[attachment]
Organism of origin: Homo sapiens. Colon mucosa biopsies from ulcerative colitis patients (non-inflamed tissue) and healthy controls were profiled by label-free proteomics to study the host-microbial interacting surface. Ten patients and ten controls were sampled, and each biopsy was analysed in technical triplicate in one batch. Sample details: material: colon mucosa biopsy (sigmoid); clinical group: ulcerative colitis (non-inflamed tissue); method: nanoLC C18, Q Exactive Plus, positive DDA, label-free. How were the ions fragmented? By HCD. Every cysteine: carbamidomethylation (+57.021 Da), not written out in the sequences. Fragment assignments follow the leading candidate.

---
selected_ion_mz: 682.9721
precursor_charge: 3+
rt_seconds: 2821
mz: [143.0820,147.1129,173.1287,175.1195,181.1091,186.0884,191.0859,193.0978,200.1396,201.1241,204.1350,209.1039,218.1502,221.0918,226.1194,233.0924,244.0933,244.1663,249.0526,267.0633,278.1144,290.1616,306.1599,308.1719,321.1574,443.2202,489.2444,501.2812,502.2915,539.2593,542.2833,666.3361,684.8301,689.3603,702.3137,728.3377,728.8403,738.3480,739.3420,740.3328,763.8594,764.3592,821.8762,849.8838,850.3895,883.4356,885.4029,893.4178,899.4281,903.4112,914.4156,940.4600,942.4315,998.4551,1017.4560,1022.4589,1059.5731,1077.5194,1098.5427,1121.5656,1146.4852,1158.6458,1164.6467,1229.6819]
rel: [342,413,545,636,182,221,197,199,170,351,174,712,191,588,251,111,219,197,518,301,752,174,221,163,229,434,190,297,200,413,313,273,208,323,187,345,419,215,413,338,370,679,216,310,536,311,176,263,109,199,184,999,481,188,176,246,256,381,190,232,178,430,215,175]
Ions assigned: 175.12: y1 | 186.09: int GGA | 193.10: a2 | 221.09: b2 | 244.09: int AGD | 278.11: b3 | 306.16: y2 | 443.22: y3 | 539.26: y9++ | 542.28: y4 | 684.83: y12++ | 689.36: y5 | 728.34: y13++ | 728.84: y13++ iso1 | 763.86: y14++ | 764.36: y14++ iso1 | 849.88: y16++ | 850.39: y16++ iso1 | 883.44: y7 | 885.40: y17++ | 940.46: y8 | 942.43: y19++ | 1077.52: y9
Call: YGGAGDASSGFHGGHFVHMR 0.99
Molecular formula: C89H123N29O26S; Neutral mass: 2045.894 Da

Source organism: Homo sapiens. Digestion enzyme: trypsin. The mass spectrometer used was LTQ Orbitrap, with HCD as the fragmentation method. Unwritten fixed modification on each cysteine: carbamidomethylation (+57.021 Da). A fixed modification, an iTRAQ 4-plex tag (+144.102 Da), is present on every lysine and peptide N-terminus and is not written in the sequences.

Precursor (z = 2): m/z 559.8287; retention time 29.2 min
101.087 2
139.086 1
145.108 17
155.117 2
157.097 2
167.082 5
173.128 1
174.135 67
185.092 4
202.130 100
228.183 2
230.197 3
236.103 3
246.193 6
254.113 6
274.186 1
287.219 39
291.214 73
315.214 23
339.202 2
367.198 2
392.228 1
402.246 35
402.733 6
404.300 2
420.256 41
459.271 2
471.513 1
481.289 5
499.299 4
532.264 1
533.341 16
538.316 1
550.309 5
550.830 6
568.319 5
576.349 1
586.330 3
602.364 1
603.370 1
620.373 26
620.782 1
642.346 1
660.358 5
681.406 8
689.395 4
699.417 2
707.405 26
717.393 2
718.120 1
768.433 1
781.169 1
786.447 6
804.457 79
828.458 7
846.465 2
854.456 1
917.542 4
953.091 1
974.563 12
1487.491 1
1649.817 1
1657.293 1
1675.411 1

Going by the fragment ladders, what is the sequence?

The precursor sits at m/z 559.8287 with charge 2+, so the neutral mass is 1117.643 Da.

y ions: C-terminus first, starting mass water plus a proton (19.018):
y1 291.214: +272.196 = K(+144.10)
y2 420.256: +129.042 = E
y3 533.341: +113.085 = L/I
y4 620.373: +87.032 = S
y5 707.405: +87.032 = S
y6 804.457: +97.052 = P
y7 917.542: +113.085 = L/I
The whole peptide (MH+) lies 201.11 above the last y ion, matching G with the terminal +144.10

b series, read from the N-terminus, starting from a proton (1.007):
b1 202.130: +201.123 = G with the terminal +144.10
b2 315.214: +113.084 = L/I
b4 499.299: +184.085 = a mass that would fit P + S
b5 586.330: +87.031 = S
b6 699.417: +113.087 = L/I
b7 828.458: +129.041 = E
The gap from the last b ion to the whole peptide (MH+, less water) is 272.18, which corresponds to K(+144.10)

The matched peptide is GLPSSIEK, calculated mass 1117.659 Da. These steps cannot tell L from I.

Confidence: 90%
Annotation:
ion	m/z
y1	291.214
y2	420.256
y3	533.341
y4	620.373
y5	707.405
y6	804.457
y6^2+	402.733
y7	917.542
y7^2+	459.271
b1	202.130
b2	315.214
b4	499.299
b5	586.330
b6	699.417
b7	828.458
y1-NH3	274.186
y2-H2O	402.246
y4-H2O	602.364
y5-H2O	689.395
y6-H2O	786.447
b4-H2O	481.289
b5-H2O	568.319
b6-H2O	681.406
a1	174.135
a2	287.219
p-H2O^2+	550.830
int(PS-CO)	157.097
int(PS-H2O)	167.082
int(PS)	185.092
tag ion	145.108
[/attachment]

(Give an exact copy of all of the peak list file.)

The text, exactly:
Organism of origin: Homo sapiens. Colon mucosa biopsies from ulcerative colitis patients (non-inflamed tissue) and healthy controls were profiled by label-free proteomics to study the host-microbial interacting surface. Ten patients and ten controls were sampled, and each biopsy was analysed in technical triplicate in one batch. Sample details: material: colon mucosa biopsy (sigmoid); clinical group: ulcerative colitis (non-inflamed tissue); method: nanoLC C18, Q Exactive Plus, positive DDA, label-free. How were the ions fragmented? By HCD. Every cysteine: carbamidomethylation (+57.021 Da), not written out in the sequences. Fragment assignments follow the leading candidate.

---
selected_ion_mz: 682.9721
precursor_charge: 3+
rt_seconds: 2821
mz: [143.0820,147.1129,173.1287,175.1195,181.1091,186.0884,191.0859,193.0978,200.1396,201.1241,204.1350,209.1039,218.1502,221.0918,226.1194,233.0924,244.0933,244.1663,249.0526,267.0633,278.1144,290.1616,306.1599,308.1719,321.1574,443.2202,489.2444,501.2812,502.2915,539.2593,542.2833,666.3361,684.8301,689.3603,702.3137,728.3377,728.8403,738.3480,739.3420,740.3328,763.8594,764.3592,821.8762,849.8838,850.3895,883.4356,885.4029,893.4178,899.4281,903.4112,914.4156,940.4600,942.4315,998.4551,1017.4560,1022.4589,1059.5731,1077.5194,1098.5427,1121.5656,1146.4852,1158.6458,1164.6467,1229.6819]
rel: [342,413,545,636,182,221,197,199,170,351,174,712,191,588,251,111,219,197,518,301,752,174,221,163,229,434,190,297,200,413,313,273,208,323,187,345,419,215,413,338,370,679,216,310,536,311,176,263,109,199,184,999,481,188,176,246,256,381,190,232,178,430,215,175]
Ions assigned: 175.12: y1 | 186.09: int GGA | 193.10: a2 | 221.09: b2 | 244.09: int AGD | 278.11: b3 | 306.16: y2 | 443.22: y3 | 539.26: y9++ | 542.28: y4 | 684.83: y12++ | 689.36: y5 | 728.34: y13++ | 728.84: y13++ iso1 | 763.86: y14++ | 764.36: y14++ iso1 | 849.88: y16++ | 850.39: y16++ iso1 | 883.44: y7 | 885.40: y17++ | 940.46: y8 | 942.43: y19++ | 1077.52: y9
Call: YGGAGDASSGFHGGHFVHMR 0.99
Molecular formula: C89H123N29O26S; Neutral mass: 2045.894 Da

Source organism: Homo sapiens. Digestion enzyme: trypsin. The mass spectrometer used was LTQ Orbitrap, with HCD as the fragmentation method. Unwritten fixed modification on each cysteine: carbamidomethylation (+57.021 Da). A fixed modification, an iTRAQ 4-plex tag (+144.102 Da), is present on every lysine and peptide N-terminus and is not written in the sequences.

Precursor (z = 2): m/z 559.8287; retention time 29.2 min
101.087 2
139.086 1
145.108 17
155.117 2
157.097 2
167.082 5
173.128 1
174.135 67
185.092 4
202.130 100
228.183 2
230.197 3
236.103 3
246.193 6
254.113 6
274.186 1
287.219 39
291.214 73
315.214 23
339.202 2
367.198 2
392.228 1
402.246 35
402.733 6
404.300 2
420.256 41
459.271 2
471.513 1
481.289 5
499.299 4
532.264 1
533.341 16
538.316 1
550.309 5
550.830 6
568.319 5
576.349 1
586.330 3
602.364 1
603.370 1
620.373 26
620.782 1
642.346 1
660.358 5
681.406 8
689.395 4
699.417 2
707.405 26
717.393 2
718.120 1
768.433 1
781.169 1
786.447 6
804.457 79
828.458 7
846.465 2
854.456 1
917.542 4
953.091 1
974.563 12
1487.491 1
1649.817 1
1657.293 1
1675.411 1

Going by the fragment ladders, what is the sequence?

The precursor sits at m/z 559.8287 with charge 2+, so the neutral mass is 1117.643 Da.

y ions: C-terminus first, starting mass water plus a proton (19.018):
y1 291.214: +272.196 = K(+144.10)
y2 420.256: +129.042 = E
y3 533.341: +113.085 = L/I
y4 620.373: +87.032 = S
y5 707.405: +87.032 = S
y6 804.457: +97.052 = P
y7 917.542: +113.085 = L/I
The whole peptide (MH+) lies 201.11 above the last y ion, matching G with the terminal +144.10

b series, read from the N-terminus, starting from a proton (1.007):
b1 202.130: +201.123 = G with the terminal +144.10
b2 315.214: +113.084 = L/I
b4 499.299: +184.085 = a mass that would fit P + S
b5 586.330: +87.031 = S
b6 699.417: +113.087 = L/I
b7 828.458: +129.041 = E
The gap from the last b ion to the whole peptide (MH+, less water) is 272.18, which corresponds to K(+144.10)

The matched peptide is GLPSSIEK, calculated mass 1117.659 Da. These steps cannot tell L from I.

Confidence: 90%
Annotation:
ion	m/z
y1	291.214
y2	420.256
y3	533.341
y4	620.373
y5	707.405
y6	804.457
y6^2+	402.733
y7	917.542
y7^2+	459.271
b1	202.130
b2	315.214
b4	499.299
b5	586.330
b6	699.417
b7	828.458
y1-NH3	274.186
y2-H2O	402.246
y4-H2O	602.364
y5-H2O	689.395
y6-H2O	786.447
b4-H2O	481.289
b5-H2O	568.319
b6-H2O	681.406
a1	174.135
a2	287.219
p-H2O^2+	550.830
int(PS-CO)	157.097
int(PS-H2O)	167.082
int(PS)	185.092
tag ion	145.108